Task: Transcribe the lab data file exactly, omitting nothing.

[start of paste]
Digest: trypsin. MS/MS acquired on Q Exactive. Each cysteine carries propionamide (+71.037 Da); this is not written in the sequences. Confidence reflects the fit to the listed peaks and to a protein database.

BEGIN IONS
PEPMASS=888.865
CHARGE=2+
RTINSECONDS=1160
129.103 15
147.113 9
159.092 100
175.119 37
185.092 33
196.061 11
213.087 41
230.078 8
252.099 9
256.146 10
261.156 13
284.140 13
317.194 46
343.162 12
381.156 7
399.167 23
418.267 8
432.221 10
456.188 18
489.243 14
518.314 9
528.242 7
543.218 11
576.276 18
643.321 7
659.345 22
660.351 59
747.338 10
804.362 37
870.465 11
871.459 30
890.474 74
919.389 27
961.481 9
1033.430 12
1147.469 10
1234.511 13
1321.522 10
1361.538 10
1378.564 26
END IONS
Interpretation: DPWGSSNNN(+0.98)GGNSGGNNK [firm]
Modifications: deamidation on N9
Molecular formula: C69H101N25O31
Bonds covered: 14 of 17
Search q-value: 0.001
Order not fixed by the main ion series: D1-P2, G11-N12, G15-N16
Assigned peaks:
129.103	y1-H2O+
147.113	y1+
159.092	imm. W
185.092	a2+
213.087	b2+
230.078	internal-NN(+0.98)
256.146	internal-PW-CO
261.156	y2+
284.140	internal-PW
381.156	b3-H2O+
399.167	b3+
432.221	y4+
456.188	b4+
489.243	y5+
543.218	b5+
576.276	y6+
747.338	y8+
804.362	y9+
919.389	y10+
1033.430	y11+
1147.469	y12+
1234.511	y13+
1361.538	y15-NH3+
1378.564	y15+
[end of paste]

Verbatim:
Digest: trypsin. MS/MS acquired on Q Exactive. Each cysteine carries propionamide (+71.037 Da); this is not written in the sequences. Confidence reflects the fit to the listed peaks and to a protein database.

BEGIN IONS
PEPMASS=888.865
CHARGE=2+
RTINSECONDS=1160
129.103 15
147.113 9
159.092 100
175.119 37
185.092 33
196.061 11
213.087 41
230.078 8
252.099 9
256.146 10
261.156 13
284.140 13
317.194 46
343.162 12
381.156 7
399.167 23
418.267 8
432.221 10
456.188 18
489.243 14
518.314 9
528.242 7
543.218 11
576.276 18
643.321 7
659.345 22
660.351 59
747.338 10
804.362 37
870.465 11
871.459 30
890.474 74
919.389 27
961.481 9
1033.430 12
1147.469 10
1234.511 13
1321.522 10
1361.538 10
1378.564 26
END IONS
Interpretation: DPWGSSNNN(+0.98)GGNSGGNNK [firm]
Modifications: deamidation on N9
Molecular formula: C69H101N25O31
Bonds covered: 14 of 17
Search q-value: 0.001
Order not fixed by the main ion series: D1-P2, G11-N12, G15-N16
Assigned peaks:
129.103	y1-H2O+
147.113	y1+
159.092	imm. W
185.092	a2+
213.087	b2+
230.078	internal-NN(+0.98)
256.146	internal-PW-CO
261.156	y2+
284.140	internal-PW
381.156	b3-H2O+
399.167	b3+
432.221	y4+
456.188	b4+
489.243	y5+
543.218	b5+
576.276	y6+
747.338	y8+
804.362	y9+
919.389	y10+
1033.430	y11+
1147.469	y12+
1234.511	y13+
1361.538	y15-NH3+
1378.564	y15+